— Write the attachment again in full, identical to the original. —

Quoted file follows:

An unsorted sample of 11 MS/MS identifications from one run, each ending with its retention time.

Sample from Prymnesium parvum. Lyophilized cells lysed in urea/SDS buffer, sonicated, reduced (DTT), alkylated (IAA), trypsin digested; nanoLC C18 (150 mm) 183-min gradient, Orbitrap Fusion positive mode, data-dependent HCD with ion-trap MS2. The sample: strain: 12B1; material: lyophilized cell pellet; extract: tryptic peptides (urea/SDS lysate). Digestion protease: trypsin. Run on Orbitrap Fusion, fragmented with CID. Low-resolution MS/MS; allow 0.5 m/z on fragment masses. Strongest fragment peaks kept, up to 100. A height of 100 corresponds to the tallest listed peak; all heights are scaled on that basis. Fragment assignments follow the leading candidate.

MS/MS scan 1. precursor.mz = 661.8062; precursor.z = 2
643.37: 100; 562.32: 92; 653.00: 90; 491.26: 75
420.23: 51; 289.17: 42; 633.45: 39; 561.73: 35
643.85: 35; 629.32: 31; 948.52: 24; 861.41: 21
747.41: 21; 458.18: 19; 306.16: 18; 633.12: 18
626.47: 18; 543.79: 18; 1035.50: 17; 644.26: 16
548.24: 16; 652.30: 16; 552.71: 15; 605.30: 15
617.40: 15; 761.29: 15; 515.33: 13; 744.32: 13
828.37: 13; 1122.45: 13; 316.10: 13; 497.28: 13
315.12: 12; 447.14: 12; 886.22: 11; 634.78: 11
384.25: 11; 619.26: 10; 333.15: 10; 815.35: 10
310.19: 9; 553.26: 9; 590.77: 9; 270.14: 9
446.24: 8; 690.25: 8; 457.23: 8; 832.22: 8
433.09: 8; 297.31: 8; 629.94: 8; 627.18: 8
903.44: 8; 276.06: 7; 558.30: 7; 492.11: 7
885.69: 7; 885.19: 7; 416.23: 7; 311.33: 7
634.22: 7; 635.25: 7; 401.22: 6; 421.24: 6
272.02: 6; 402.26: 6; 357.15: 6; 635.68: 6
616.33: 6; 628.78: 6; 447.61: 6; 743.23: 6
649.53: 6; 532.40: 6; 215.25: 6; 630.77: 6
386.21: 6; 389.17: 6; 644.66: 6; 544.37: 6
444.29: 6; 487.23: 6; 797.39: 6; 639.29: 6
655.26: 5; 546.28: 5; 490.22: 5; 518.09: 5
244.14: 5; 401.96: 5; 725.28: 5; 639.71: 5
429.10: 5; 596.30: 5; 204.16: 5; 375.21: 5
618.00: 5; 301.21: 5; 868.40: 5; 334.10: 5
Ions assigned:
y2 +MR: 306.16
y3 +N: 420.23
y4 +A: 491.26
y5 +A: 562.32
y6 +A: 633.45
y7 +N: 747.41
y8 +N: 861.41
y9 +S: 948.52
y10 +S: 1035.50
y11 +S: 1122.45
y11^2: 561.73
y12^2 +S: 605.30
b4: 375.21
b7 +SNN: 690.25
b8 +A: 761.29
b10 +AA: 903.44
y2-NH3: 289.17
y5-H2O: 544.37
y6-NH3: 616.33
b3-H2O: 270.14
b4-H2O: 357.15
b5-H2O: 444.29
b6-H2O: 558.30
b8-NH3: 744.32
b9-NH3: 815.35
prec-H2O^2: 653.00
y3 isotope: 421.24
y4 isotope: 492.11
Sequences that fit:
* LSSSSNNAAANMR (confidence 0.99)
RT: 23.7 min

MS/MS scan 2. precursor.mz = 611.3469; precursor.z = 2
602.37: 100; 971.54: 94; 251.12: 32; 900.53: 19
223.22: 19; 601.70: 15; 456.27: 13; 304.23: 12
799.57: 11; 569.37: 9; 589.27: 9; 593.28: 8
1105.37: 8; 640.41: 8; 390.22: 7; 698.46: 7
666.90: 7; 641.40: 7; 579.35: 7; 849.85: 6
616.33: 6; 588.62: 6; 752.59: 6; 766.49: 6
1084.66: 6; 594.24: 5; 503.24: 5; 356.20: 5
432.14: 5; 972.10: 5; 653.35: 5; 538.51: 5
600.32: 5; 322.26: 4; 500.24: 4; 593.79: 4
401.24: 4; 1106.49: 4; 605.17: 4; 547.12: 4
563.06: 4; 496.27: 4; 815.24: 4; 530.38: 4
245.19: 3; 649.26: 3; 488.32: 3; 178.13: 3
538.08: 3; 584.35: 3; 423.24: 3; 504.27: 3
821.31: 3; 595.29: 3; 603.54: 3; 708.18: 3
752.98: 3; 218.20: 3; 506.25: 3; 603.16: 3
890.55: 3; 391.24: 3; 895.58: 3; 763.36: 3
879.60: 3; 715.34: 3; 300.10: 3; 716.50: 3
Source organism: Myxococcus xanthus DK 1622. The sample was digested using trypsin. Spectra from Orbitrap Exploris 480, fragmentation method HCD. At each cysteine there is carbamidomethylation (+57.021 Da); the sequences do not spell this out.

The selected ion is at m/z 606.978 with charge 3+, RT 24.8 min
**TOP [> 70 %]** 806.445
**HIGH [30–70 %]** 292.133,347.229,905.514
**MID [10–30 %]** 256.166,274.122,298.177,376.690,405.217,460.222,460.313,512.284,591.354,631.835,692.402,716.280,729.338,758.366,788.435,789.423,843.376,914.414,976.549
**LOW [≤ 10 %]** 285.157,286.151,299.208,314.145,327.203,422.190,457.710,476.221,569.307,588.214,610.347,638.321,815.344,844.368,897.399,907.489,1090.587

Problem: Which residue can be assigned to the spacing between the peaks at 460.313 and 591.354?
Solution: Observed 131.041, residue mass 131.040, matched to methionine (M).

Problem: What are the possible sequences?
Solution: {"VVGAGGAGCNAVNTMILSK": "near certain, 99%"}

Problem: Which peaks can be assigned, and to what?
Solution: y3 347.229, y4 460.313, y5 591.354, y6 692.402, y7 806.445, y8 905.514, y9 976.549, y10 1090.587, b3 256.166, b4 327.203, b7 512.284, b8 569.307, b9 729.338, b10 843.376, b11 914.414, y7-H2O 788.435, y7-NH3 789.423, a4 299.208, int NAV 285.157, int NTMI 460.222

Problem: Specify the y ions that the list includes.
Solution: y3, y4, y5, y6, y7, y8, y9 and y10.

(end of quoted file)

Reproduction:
An unsorted sample of 11 MS/MS identifications from one run, each ending with its retention time.

Sample from Prymnesium parvum. Lyophilized cells lysed in urea/SDS buffer, sonicated, reduced (DTT), alkylated (IAA), trypsin digested; nanoLC C18 (150 mm) 183-min gradient, Orbitrap Fusion positive mode, data-dependent HCD with ion-trap MS2. The sample: strain: 12B1; material: lyophilized cell pellet; extract: tryptic peptides (urea/SDS lysate). Digestion protease: trypsin. Run on Orbitrap Fusion, fragmented with CID. Low-resolution MS/MS; allow 0.5 m/z on fragment masses. Strongest fragment peaks kept, up to 100. A height of 100 corresponds to the tallest listed peak; all heights are scaled on that basis. Fragment assignments follow the leading candidate.

MS/MS scan 1. precursor.mz = 661.8062; precursor.z = 2
643.37: 100; 562.32: 92; 653.00: 90; 491.26: 75
420.23: 51; 289.17: 42; 633.45: 39; 561.73: 35
643.85: 35; 629.32: 31; 948.52: 24; 861.41: 21
747.41: 21; 458.18: 19; 306.16: 18; 633.12: 18
626.47: 18; 543.79: 18; 1035.50: 17; 644.26: 16
548.24: 16; 652.30: 16; 552.71: 15; 605.30: 15
617.40: 15; 761.29: 15; 515.33: 13; 744.32: 13
828.37: 13; 1122.45: 13; 316.10: 13; 497.28: 13
315.12: 12; 447.14: 12; 886.22: 11; 634.78: 11
384.25: 11; 619.26: 10; 333.15: 10; 815.35: 10
310.19: 9; 553.26: 9; 590.77: 9; 270.14: 9
446.24: 8; 690.25: 8; 457.23: 8; 832.22: 8
433.09: 8; 297.31: 8; 629.94: 8; 627.18: 8
903.44: 8; 276.06: 7; 558.30: 7; 492.11: 7
885.69: 7; 885.19: 7; 416.23: 7; 311.33: 7
634.22: 7; 635.25: 7; 401.22: 6; 421.24: 6
272.02: 6; 402.26: 6; 357.15: 6; 635.68: 6
616.33: 6; 628.78: 6; 447.61: 6; 743.23: 6
649.53: 6; 532.40: 6; 215.25: 6; 630.77: 6
386.21: 6; 389.17: 6; 644.66: 6; 544.37: 6
444.29: 6; 487.23: 6; 797.39: 6; 639.29: 6
655.26: 5; 546.28: 5; 490.22: 5; 518.09: 5
244.14: 5; 401.96: 5; 725.28: 5; 639.71: 5
429.10: 5; 596.30: 5; 204.16: 5; 375.21: 5
618.00: 5; 301.21: 5; 868.40: 5; 334.10: 5
Ions assigned:
y2 +MR: 306.16
y3 +N: 420.23
y4 +A: 491.26
y5 +A: 562.32
y6 +A: 633.45
y7 +N: 747.41
y8 +N: 861.41
y9 +S: 948.52
y10 +S: 1035.50
y11 +S: 1122.45
y11^2: 561.73
y12^2 +S: 605.30
b4: 375.21
b7 +SNN: 690.25
b8 +A: 761.29
b10 +AA: 903.44
y2-NH3: 289.17
y5-H2O: 544.37
y6-NH3: 616.33
b3-H2O: 270.14
b4-H2O: 357.15
b5-H2O: 444.29
b6-H2O: 558.30
b8-NH3: 744.32
b9-NH3: 815.35
prec-H2O^2: 653.00
y3 isotope: 421.24
y4 isotope: 492.11
Sequences that fit:
* LSSSSNNAAANMR (confidence 0.99)
RT: 23.7 min

MS/MS scan 2. precursor.mz = 611.3469; precursor.z = 2
602.37: 100; 971.54: 94; 251.12: 32; 900.53: 19
223.22: 19; 601.70: 15; 456.27: 13; 304.23: 12
799.57: 11; 569.37: 9; 589.27: 9; 593.28: 8
1105.37: 8; 640.41: 8; 390.22: 7; 698.46: 7
666.90: 7; 641.40: 7; 579.35: 7; 849.85: 6
616.33: 6; 588.62: 6; 752.59: 6; 766.49: 6
1084.66: 6; 594.24: 5; 503.24: 5; 356.20: 5
432.14: 5; 972.10: 5; 653.35: 5; 538.51: 5
600.32: 5; 322.26: 4; 500.24: 4; 593.79: 4
401.24: 4; 1106.49: 4; 605.17: 4; 547.12: 4
563.06: 4; 496.27: 4; 815.24: 4; 530.38: 4
245.19: 3; 649.26: 3; 488.32: 3; 178.13: 3
538.08: 3; 584.35: 3; 423.24: 3; 504.27: 3
821.31: 3; 595.29: 3; 603.54: 3; 708.18: 3
752.98: 3; 218.20: 3; 506.25: 3; 603.16: 3
890.55: 3; 391.24: 3; 895.58: 3; 763.36: 3
879.60: 3; 715.34: 3; 300.10: 3; 716.50: 3
Source organism: Myxococcus xanthus DK 1622. The sample was digested using trypsin. Spectra from Orbitrap Exploris 480, fragmentation method HCD. At each cysteine there is carbamidomethylation (+57.021 Da); the sequences do not spell this out.

The selected ion is at m/z 606.978 with charge 3+, RT 24.8 min
**TOP [> 70 %]** 806.445
**HIGH [30–70 %]** 292.133,347.229,905.514
**MID [10–30 %]** 256.166,274.122,298.177,376.690,405.217,460.222,460.313,512.284,591.354,631.835,692.402,716.280,729.338,758.366,788.435,789.423,843.376,914.414,976.549
**LOW [≤ 10 %]** 285.157,286.151,299.208,314.145,327.203,422.190,457.710,476.221,569.307,588.214,610.347,638.321,815.344,844.368,897.399,907.489,1090.587

Problem: Which residue can be assigned to the spacing between the peaks at 460.313 and 591.354?
Solution: Observed 131.041, residue mass 131.040, matched to methionine (M).

Problem: What are the possible sequences?
Solution: {"VVGAGGAGCNAVNTMILSK": "near certain, 99%"}

Problem: Which peaks can be assigned, and to what?
Solution: y3 347.229, y4 460.313, y5 591.354, y6 692.402, y7 806.445, y8 905.514, y9 976.549, y10 1090.587, b3 256.166, b4 327.203, b7 512.284, b8 569.307, b9 729.338, b10 843.376, b11 914.414, y7-H2O 788.435, y7-NH3 789.423, a4 299.208, int NAV 285.157, int NTMI 460.222

Problem: Specify the y ions that the list includes.
Solution: y3, y4, y5, y6, y7, y8, y9 and y10.